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The Hammer Review Critics


Dave White Profile

… almost kind of funny and good. Read full review

Other Critics provided by

Critics scores range from 0 to 100, with higher scores indicating more favorable reviews.

  • 3.0

    out of 100

    Mixed or average reviews
    based on a weighted average of all
    critic review scores.

  • 60

    out of 100

    The New York Times

    Rambling and disorganized. At the same time, though, The Hammer also has dry wit and unforced working-class swagger, and hits some surprising emotional notes.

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  • 60

    out of 100

    Variety Ronnie Scheib

    This inordinately likable and consistently funny boxing saga-cum-romantic comedy doesn't so much ridicule the "Rocky"-type inspirational sports fable as gently deflate its heroic overdrive.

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  • 60

    out of 100

    The Hollywood Reporter

    The film hardly could be credited with breaking any new ground, but it has a hangdog charm, much like its leading actor.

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  • 60

    out of 100

    Wall Street Journal Joe Morgenstern

    So many movies these days are overworked or overblown: The Hammer feels genuinely tossed-off. It isn't a great movie, or even a consistently good one. Yet it gets to elusive feelings about failure and success, hope and mortality (and reveals a quietly subversive attitude toward the boxing-movie genre).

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  • 70

    out of 100

    Los Angeles Times Gene Seymour

    What you have here, essentially, is a classic "Honeymooners" episode juiced with tropes from the most recent "Rocky" movie.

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For Families provided by Common Sense Media

Iffy for 15+

A boxing comedy with a potty mouth and warm heart.

What Parents Need to Know

Parents need to know that, like Billy Elliot, this is a film full of strong language that their kids have probably already heard elsewhere -- and a positive message that they should hear, too. Most of the movie's violence is in the context of boxing, which is depicted without glamour or gore as an athletic competition with rules and regulations. There's some drinking and kissing, but really the main content issue here is the language. That said, while the language is rude and pervasive (expect everything from "f--k" to "gay" and more), the film's characters and message -- work hard for your dreams -- are surprisingly positive.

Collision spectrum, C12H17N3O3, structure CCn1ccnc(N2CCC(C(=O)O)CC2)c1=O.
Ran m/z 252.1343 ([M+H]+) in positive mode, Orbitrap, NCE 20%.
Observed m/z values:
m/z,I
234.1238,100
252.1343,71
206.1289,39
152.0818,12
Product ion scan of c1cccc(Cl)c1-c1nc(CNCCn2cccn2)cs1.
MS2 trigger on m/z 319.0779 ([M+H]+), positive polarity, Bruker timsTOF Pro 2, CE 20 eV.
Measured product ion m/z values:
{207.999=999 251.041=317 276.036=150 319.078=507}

• Families can talk about the nature of boxing movies. What do they often have in common? How is this one different? Does the fact that it's a comedy instead of a drama change the messages it sends? If so, how? Families can also discuss the kind of hard work and sacrifice that following your dreams can truly require.

The good stuff
  • message true0

    Messages: A clearly racist bully refers to Nicaraguan characters as "beaners" and "wetbacks." A discussion of "going Dutch" for a date leads to a riff about how the Dutch "must be cheap bastards if that what's they're known for." Brief contextual discussions of the difference between Caucasian and African-American athletes. Carolla's character's work to make it to the Olympic boxing trials is shown in detail, and the effort required to fulfill that dream (impractical as it may be) is evident throughout.

What to watch for
  • violence false3

    Violence: Many boxing matches, including knockouts; some blood and bleeding. Outside of the ring, an angry man takes swings at a dodging Carolla, and one punch is delivered to a deserving bully's jaw. The delineation between the athletic pursuit of boxing and fighting outside the ring is clear.

  • sex false0

    Sex: Discussion of the idea that boxers should abstain from sex during training; some joking references to sexual potency (here called "chi"). Some kissing as part of a romantic relationship. The affection and care between Carolla and Juergensen's characters is a real part of their relationship.

  • language false5

    Language: Pervasive, including several "f---"s and one "motherf---er" also "goddamn," "bitch," "gay" (as a descriptive, but not a pejorative), "balls," "crappy," "piece of s--t," "dips--t," "p---y," "a--hole," "whore," and many others.

  • consumerism false3

    Consumerism: Some logos visible, including Mikita power tools, Tecate beer, and Orchard Home Supply, as well as Everlast and other athletic equipment suppliers.

  • drugsalcoholtobacco false3

    Drinking, drugs and smoking: Some discussion of "crack whores" and "methheads" Carolla's character drinks to excess one time, with clear and vulgar ramifications (hangover-induced vomiting).